Women’s participation on US Olympic teams has increased 310% over the last 50 years.
- The figures that deny equality “There is a brutal way to go”
On June 23, 1972, Richard Nixon he signed the famous Title IX, the law that required equal opportunities for US educational programs with federal funding, including sports, without discrimination based on race or sex. Since then, girls’ participation in high school sports has increased more than 1,000%, according to the National Center for Education Statistics. Also, participation in college sports soared more than 500%, according to the Women’s Sports Foundation (WSF).
The vice president joined the acts of commemoration Kamala Harris, who on Thursday went to the American University of Washington to participate in a basketball game. “The impact of Title IX in the US is profound,” assured Sarah HirshlandExecutive Director of the United States Olympic and Paralympic Committee (USOPC). Female participation in the US Olympic teams has increased by 310% in 50 years, while in the Winter Games it grew by 300%.
“In this time we have witnessed a remarkable progression, with women representing a greater percentage of our Olympic delegations and of the global baggage of the medal table,” adds Hirshland. “It’s a great thing for Team USA and for women’s sports in general.”
“Take your chance”
The number of women’s events at the Games doubled between 1972 and 1992 (43-86), according to the USOPC, and the Winter Games went from 12 to 23 events in the same period. “That changed the landscape for women, not only in the United States, but throughout the world, which was aware of what was happening here,” she stressed. Katherine Switzermarathon pioneer, during an interview prior to the recent New York Road Runners, a 10-kilometer test.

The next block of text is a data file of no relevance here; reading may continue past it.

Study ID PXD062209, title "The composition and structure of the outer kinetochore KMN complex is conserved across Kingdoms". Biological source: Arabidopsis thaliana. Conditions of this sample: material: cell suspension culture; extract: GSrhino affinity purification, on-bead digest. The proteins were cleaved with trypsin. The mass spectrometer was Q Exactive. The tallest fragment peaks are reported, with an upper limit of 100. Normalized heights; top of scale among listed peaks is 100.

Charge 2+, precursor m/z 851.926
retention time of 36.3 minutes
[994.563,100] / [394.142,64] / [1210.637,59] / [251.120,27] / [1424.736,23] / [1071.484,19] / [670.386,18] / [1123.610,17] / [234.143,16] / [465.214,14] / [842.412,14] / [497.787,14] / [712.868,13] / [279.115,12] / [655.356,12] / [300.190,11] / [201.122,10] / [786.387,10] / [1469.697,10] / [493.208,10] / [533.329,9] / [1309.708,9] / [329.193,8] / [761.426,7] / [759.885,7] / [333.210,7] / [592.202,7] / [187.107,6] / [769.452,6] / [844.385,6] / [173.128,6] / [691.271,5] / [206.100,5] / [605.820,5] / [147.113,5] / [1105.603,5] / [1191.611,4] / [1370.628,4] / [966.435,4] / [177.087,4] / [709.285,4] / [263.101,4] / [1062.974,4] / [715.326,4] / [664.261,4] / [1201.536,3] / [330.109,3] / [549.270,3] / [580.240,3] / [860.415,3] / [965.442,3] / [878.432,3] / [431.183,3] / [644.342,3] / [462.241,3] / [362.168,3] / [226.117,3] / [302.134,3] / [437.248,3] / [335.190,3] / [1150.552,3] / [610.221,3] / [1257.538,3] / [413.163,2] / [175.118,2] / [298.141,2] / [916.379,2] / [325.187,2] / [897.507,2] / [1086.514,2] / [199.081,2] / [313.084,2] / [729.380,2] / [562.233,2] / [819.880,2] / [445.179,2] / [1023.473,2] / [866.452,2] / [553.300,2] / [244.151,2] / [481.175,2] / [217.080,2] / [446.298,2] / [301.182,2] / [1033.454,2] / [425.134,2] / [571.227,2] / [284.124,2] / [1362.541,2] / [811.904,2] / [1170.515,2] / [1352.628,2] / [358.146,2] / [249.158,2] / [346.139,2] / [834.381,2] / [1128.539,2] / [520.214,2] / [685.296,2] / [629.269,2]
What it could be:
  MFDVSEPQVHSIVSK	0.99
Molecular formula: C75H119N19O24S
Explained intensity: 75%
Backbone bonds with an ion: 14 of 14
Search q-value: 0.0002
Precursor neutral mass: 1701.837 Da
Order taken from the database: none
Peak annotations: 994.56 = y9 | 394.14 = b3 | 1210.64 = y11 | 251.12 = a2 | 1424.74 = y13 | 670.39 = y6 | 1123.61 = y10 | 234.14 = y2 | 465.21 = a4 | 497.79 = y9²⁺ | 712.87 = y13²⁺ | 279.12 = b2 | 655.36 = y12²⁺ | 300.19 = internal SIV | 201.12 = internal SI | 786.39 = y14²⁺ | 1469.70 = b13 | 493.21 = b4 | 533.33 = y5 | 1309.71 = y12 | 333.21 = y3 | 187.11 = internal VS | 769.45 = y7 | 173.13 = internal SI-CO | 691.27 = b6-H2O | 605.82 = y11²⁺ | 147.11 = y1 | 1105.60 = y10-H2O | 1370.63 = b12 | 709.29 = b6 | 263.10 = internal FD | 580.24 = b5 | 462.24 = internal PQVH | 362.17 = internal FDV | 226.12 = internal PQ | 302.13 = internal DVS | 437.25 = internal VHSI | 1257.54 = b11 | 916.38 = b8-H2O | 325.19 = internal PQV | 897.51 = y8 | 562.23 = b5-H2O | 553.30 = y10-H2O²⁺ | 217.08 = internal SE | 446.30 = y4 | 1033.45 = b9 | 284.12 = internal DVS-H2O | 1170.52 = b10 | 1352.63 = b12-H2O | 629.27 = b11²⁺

Switzer was the first woman to run the Boston Marathon after defying ban and competing under her initials in 1967. She also pushed for a women’s marathon to be included in the Games before its debut in 1984. “There was a generation of girls growing up and he realized he had a right to take his opportunity,” Switzer said. “Then they were able to set their sights on the Games.”
Women represented almost half of the athletes in Tokyo 2020 (48.7%), which represents an increase compared to the 45% of the Rio Games, according to the WFTU, which predicts a “strong probability” of equal participation in 2024 However, there is still work to be done to achieve a true level playing field. Gains have been disproportionately noted, with students from marginalized backgrounds gaining less.
“Sport as a wick”
A WFTU report last month revealed that girls in predominantly white high schools have 82% of the sports opportunities of boys. This figure drops to 67% in centers with a black majority. “We must work to help and support our disabled athletes and give more opportunities, obviously, to our BIPOC (black, indigenous and people of color) community”, added the general director of the WFTU, Danette Leighton.
This month, the WFTU partnered with the National Women’s Law Center (NWLC) and the Billie Jean King Leadership Initiative to launch “Demand IX,” a campaign to strengthen Title IX protections.
It should be remembered that initially, the objective of the law was limited to equalizing academic disparities. “Title IX initially had nothing to do with sports, but it quickly acted as a fuse,” explains Laura Mogulescuofficial in the New York Historical Society.
Its start coincided with decisive movements in women’s sport, including tennis, when nine of its best players, led by Billie Jean King, started their professional circuit after seeing that the prize money was going disproportionately to men. “The ‘Battle of the Sexes’ took place in 1973 and a couple of months later King testifies in Congress in support of the Women’s Educational Equity Act, which helps fund programs that implement Title IX in schools,” Mogulescu maintains in reference to King’s victory against Bobby Riggsex number 1 of the rnking, in that famous party of exhibicin.
Deena Kastor, winner of the bronze in Athens 2004 and former national marathon record holder, Title IX meant for her “not knowing the lost opportunities”. “When she was 11 years old, she was sitting in the living room of my parents’ house watching Joan Benoit Samuelson I won the first Olympic medal in the women’s marathon (1984),” she recalled. “I don’t think I knew what it meant at the time, when I was a child. But I could feel the importance of it.”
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